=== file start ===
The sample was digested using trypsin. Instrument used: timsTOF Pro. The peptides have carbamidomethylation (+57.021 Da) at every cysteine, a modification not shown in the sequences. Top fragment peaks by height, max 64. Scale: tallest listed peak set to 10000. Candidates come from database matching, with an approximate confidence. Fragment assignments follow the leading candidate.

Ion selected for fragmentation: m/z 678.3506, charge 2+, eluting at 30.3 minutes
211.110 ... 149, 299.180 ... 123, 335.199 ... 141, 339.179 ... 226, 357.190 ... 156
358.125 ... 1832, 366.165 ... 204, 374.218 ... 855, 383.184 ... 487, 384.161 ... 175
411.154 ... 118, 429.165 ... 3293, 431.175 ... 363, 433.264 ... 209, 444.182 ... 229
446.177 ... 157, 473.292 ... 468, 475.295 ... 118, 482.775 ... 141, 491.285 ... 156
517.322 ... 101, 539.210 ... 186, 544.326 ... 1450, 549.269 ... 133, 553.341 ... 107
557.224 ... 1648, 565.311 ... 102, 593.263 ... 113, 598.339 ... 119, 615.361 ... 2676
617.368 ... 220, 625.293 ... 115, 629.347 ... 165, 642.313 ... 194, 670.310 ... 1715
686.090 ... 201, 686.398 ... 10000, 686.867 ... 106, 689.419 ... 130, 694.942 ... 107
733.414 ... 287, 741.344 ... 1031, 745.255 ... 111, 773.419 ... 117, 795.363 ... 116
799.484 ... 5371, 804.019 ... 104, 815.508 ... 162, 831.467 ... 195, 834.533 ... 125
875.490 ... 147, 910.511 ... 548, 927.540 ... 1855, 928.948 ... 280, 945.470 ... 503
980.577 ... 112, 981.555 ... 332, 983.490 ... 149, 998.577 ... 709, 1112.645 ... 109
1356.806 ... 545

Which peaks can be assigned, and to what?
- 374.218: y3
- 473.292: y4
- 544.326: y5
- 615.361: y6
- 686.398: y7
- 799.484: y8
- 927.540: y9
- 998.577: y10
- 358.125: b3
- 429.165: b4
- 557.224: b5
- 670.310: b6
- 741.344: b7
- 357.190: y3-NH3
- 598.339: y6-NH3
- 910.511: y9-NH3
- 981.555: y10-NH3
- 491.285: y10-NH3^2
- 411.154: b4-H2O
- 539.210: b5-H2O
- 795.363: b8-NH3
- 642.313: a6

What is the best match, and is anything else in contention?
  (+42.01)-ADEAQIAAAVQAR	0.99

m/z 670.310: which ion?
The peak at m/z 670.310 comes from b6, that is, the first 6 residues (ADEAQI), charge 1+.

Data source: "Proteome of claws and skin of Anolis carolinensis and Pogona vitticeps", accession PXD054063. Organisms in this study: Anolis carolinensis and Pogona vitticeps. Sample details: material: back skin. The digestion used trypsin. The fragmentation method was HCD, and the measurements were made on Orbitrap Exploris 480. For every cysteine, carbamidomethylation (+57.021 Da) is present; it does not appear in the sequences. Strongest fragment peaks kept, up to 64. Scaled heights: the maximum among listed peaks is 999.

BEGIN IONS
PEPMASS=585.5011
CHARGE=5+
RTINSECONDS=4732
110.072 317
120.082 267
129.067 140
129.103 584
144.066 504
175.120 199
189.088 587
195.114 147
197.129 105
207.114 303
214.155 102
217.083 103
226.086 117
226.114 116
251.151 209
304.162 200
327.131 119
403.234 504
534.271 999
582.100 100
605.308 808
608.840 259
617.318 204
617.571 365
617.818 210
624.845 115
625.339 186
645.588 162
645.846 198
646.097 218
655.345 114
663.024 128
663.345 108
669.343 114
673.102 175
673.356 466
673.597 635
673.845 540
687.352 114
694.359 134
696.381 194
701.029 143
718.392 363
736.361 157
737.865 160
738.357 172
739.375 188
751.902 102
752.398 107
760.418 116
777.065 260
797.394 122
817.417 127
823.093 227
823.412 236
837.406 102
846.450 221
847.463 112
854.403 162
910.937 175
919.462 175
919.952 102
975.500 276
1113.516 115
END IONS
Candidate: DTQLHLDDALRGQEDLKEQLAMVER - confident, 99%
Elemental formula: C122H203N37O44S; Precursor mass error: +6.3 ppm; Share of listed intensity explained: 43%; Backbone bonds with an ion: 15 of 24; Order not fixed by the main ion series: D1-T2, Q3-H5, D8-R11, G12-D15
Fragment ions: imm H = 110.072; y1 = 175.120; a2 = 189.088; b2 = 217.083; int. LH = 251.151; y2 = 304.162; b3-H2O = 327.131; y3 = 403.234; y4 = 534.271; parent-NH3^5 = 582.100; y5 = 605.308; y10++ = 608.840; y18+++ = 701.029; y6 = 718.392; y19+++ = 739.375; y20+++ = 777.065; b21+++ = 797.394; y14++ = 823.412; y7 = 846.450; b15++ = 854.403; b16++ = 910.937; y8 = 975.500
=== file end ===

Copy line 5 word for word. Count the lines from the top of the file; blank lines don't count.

411.154 ... 118, 429.165 ... 3293, 431.175 ... 363, 433.264 ... 209, 444.182 ... 229